The American College of Physicians has published a paper in the Annals of Internal Medicine that advices clinicians to prescribe generic drugs whenever possible.
With increasing healthcare cost discussions, physicians and physician organizations are not just paying attention, they are lending their voice to the conversation. While the American Board of Internal Medicine’s Choosing Wisely recommendations have been adapted and personalized by various professional bodies like the American Society of Clinical Oncology and American Society for Radiation Oncology, several of these recommendations were developed to primarily address the quality of care rendered, although some do have a bearing on the cost of care as well.
Now, the American College of Physicians has published a paper in the Annals of Internal Medicine that advices clinicians to prescribe generic drugs whenever possible. The paper was based on a literature review that attempted to answer the following questions:
· How commonly are brand-name medications used when a generic version is available?
· How does the use of generic medications influence adherence?
· What is the evidence that brand-name and generic medications have similar clinical effects?
· What are the barriers to increasing the use of generic medications?
· What strategies can be used to promote cost savings through greater generic medication use?
The authors conducted a literature search in Google Scholar in the year 2014—5 “key” articles that provided high-quality relevant data to answer the above questions were identified, and each article these formed the source of 100 related articles. Once the pool of articles was generated, the authors retained those articles that provided empirical data with clinical outcomes.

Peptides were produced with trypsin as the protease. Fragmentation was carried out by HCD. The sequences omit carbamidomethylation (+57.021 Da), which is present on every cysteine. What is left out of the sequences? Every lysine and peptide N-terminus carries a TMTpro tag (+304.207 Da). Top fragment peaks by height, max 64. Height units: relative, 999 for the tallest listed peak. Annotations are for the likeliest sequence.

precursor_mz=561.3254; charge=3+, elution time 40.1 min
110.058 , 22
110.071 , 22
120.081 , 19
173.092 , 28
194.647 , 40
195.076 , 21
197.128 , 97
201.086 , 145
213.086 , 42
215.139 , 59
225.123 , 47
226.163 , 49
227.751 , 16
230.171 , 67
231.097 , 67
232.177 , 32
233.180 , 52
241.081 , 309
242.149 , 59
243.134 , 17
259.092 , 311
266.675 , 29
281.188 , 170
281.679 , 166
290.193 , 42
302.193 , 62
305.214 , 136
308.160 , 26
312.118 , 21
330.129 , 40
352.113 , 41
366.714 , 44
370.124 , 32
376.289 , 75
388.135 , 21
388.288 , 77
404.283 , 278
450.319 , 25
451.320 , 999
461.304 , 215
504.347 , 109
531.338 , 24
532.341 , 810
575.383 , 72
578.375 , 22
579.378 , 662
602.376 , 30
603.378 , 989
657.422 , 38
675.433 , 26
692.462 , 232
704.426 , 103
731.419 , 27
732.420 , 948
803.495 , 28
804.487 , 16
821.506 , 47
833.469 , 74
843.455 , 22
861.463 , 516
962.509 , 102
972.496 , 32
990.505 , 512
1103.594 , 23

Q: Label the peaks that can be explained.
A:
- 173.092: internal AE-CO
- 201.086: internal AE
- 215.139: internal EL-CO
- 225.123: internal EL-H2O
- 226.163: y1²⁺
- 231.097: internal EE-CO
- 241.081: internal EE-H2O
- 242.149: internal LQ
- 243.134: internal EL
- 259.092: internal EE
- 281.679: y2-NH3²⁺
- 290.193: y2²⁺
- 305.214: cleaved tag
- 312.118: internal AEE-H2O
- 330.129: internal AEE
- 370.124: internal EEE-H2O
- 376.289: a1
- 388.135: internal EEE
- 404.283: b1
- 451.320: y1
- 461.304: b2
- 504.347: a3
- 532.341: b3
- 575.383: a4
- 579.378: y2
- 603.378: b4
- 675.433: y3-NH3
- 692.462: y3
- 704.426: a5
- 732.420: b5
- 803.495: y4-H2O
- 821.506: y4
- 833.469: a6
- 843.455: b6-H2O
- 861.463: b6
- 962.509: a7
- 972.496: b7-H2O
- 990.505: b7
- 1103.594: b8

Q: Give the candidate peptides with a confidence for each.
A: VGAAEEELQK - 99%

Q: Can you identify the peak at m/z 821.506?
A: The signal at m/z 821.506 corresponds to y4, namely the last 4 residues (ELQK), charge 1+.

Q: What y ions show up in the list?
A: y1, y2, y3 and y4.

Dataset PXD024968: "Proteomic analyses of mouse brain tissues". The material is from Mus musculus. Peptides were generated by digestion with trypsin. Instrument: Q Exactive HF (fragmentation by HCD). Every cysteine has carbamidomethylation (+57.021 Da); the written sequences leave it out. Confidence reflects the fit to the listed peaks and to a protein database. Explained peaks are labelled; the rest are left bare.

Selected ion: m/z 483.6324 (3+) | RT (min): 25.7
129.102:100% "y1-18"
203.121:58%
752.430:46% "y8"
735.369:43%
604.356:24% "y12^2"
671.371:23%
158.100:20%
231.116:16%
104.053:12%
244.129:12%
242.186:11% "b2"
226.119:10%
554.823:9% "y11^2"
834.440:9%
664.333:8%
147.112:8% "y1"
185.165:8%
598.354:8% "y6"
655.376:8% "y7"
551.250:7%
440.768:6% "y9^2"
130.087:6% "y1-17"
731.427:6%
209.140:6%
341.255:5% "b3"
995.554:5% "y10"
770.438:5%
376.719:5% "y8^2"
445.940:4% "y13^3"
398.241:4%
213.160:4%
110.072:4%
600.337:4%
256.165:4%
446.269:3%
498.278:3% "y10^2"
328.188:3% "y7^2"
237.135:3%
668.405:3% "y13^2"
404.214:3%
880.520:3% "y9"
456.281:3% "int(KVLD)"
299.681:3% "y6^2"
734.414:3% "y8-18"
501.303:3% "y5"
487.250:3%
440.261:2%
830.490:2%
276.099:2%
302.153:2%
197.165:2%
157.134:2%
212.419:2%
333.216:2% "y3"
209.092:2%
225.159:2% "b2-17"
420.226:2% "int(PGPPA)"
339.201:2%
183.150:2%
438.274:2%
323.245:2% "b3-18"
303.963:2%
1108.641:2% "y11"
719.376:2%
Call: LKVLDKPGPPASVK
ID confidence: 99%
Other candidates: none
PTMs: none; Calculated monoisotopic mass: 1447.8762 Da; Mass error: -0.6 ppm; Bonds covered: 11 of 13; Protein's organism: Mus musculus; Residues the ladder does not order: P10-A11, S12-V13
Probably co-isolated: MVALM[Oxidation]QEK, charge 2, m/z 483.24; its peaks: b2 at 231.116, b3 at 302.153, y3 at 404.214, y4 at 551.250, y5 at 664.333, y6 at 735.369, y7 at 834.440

The literature review found several examples where generic drug use or “generic substitution” resulted in substantial cost savings. One such study that looked at a nationally-representative sample of patients between 1997 and 2000 found that generic versions of brand-name prescription drugs could potentially reduce drug spending by $5.9 billion (based on average wholesale prices). Another study that was reviewed predicted Medicaid could have been saved $329 annually with generic substitutions in only 20 therapeutic classes. The authors also quote a study conducted by the pharmacy benefits manager Express Scripts, which found that a therapeutic interchange to low-cost therapies in commercially-insured persons for 8 classes of medications could translate into $20 billion in savings (could cover 3.6 million uninsured persons).
Barriers identified to the use of generic medications include a general perception of clinical inefficiency of generics. Most patients, a national survey found, believe generics and less expensive medications do offer greater value—and could save the country money—but only 36% admitted to using generics themselves.
The authors then propose several strategies for providers, payers, and patients to promote adoption of generic drugs. These include greater use of electronic medical records, continuing medical education, and providing samples of generics for physicians. Targeted as well as large-scale education of patients on generic brands could, the authors believe, improve acceptance by patients. Additionally, tiered formularies, prior authorization, and step therapy are some payer strategies that the authors suggest—most of which are already being used in practice by health plans.